Background — Gun injury accounts for substantial acute mortality worldwide and many others survive with lingering disabilities. We investigated whether additional health losses beyond mortality can also arise for patients who survive with long-term disability.
Methods — We conducted a population-based individual patient analysis of adults injured by firearms who had received emergency medical care in Ontario, Canada, from Apr. 1, 2002, to Apr. 1, 2019. Longitudinal cohort analyses were evaluated through deterministic linkages of individual electronic patient files. The primary outcome was death or subsequent application for long-term disability in the years after hospital discharge.
Results — In total, 8313 patients were injured from firearms, of which 3020 were injured from intentional incidents and 5293 were injured from unintentional incidents. A total of 2657 (88.0%) patients with intentional gun injury and 5089 (96.1%) patients with unintentional gun injury survived initial injuries. After a mean 7.75 years of follow-up, patients surviving intentional injuries had a disability rate twice as high as patients surviving unintentional injuries (19.7% v. 10.1%, p < 0.001), equivalent to a hazard ratio of 2.01 (95% confidence interval 1.80–2.25). The higher risk of long-term disability for survivors after intentional gun injury was not explained by demographic characteristics, extended to survivors treated and released from the emergency department, and was observed regardless of whether the incident was self-inflicted or from interpersonal assault. Half of the disability cases were identified after the first year. Additional predictors of long-term disability included a lower socioeconomic status, an urban home location, arrival by ambulance transport, a history of mental illness and a diagnosis of substance use disorder.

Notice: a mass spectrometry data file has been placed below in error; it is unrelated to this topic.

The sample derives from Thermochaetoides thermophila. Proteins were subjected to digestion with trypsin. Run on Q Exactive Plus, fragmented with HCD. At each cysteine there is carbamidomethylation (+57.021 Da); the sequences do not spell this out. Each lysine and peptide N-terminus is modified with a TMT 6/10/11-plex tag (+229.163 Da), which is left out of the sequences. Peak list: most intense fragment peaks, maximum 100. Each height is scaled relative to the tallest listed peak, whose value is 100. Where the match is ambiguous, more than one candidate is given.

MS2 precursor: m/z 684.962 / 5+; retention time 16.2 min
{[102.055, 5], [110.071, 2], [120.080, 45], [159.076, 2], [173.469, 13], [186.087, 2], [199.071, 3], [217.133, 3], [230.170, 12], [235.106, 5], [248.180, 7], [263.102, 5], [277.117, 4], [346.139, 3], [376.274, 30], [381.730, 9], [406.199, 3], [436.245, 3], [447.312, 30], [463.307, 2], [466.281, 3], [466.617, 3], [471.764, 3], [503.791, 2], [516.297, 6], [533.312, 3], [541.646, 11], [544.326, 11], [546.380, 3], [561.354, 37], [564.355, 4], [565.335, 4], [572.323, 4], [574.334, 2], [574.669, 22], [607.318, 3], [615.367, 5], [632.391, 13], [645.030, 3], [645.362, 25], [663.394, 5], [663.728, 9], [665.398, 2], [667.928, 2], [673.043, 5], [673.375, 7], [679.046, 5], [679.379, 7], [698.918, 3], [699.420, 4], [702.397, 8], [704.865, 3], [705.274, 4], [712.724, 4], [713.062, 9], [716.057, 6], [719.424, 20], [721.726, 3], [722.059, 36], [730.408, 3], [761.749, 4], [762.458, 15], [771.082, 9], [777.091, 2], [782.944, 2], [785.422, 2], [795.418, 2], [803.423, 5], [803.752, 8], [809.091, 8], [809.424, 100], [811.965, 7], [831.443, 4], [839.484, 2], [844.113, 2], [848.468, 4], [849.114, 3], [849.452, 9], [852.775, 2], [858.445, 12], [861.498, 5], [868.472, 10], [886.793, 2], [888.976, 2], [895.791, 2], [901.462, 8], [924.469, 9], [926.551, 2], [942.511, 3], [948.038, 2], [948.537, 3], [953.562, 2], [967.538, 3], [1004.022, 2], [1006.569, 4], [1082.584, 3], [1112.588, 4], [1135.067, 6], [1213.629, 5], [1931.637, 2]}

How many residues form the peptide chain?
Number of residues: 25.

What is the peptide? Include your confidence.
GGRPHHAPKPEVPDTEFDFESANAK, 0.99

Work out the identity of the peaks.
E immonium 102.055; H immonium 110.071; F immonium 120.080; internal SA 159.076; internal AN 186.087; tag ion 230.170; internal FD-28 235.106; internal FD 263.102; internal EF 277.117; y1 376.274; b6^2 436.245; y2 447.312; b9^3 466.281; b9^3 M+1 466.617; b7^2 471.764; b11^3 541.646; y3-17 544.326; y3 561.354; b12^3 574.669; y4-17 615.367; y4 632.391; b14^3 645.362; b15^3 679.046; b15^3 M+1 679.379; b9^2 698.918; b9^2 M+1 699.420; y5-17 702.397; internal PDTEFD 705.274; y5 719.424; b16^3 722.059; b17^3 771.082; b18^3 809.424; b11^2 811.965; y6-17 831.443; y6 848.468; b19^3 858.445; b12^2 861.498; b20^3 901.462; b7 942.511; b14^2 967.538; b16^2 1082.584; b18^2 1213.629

Interpretation — Our study shows that gun death statistics underestimate the extent of health losses from long-term disability, particularly for those with intentional injuries. Additional and sustainable follow-up medical care might improve patient outcomes.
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